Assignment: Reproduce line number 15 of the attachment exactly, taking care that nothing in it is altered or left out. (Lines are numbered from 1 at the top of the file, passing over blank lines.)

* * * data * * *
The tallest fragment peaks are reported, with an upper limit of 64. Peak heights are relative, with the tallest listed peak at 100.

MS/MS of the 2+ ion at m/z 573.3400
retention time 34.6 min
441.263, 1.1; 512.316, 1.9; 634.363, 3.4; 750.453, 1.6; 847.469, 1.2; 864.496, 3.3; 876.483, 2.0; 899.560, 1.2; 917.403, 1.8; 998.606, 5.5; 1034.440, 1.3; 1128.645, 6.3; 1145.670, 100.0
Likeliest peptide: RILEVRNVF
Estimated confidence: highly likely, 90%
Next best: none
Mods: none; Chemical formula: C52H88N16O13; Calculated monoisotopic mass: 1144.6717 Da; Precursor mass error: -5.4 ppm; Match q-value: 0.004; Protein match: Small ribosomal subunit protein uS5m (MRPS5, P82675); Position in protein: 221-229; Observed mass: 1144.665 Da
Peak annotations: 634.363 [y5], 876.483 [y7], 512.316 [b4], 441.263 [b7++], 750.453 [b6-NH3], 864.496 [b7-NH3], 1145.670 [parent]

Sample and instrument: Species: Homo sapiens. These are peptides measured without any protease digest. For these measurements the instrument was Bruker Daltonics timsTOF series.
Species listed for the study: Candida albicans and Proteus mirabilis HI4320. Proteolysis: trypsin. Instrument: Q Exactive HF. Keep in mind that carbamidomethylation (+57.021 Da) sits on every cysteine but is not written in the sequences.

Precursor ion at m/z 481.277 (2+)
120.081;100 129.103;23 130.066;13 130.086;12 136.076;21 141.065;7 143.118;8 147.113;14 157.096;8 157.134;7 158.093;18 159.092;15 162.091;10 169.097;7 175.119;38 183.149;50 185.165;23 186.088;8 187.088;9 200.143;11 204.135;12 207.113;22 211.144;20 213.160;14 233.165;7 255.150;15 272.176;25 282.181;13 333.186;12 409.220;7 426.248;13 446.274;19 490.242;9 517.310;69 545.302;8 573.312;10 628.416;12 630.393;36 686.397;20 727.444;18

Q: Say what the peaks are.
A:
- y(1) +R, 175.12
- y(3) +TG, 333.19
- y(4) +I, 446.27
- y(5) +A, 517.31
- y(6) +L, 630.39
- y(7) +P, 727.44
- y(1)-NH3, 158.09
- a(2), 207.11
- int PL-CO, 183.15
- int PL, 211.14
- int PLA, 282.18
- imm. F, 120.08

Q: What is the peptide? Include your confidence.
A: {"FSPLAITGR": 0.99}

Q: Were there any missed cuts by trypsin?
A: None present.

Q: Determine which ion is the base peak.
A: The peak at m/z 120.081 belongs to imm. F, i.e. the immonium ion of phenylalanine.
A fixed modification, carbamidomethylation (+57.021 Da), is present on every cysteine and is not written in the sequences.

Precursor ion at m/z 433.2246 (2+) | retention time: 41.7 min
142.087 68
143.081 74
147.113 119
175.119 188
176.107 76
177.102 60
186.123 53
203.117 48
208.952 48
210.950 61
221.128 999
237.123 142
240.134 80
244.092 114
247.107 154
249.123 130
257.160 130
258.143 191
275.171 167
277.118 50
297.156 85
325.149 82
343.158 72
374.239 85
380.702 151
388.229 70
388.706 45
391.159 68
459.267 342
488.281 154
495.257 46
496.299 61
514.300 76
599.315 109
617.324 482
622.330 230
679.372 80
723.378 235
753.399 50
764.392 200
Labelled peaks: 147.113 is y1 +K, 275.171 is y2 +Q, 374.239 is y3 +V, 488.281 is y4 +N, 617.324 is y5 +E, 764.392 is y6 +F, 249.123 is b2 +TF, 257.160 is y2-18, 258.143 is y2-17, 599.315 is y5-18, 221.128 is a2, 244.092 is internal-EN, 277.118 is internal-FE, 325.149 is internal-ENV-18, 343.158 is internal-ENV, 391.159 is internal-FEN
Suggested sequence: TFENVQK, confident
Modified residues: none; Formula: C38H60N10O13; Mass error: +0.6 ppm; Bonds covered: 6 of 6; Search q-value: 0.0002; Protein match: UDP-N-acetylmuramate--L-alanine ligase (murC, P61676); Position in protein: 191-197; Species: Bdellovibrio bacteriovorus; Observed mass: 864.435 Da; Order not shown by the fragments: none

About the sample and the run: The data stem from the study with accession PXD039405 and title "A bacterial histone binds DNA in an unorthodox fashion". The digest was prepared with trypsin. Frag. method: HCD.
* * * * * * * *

A: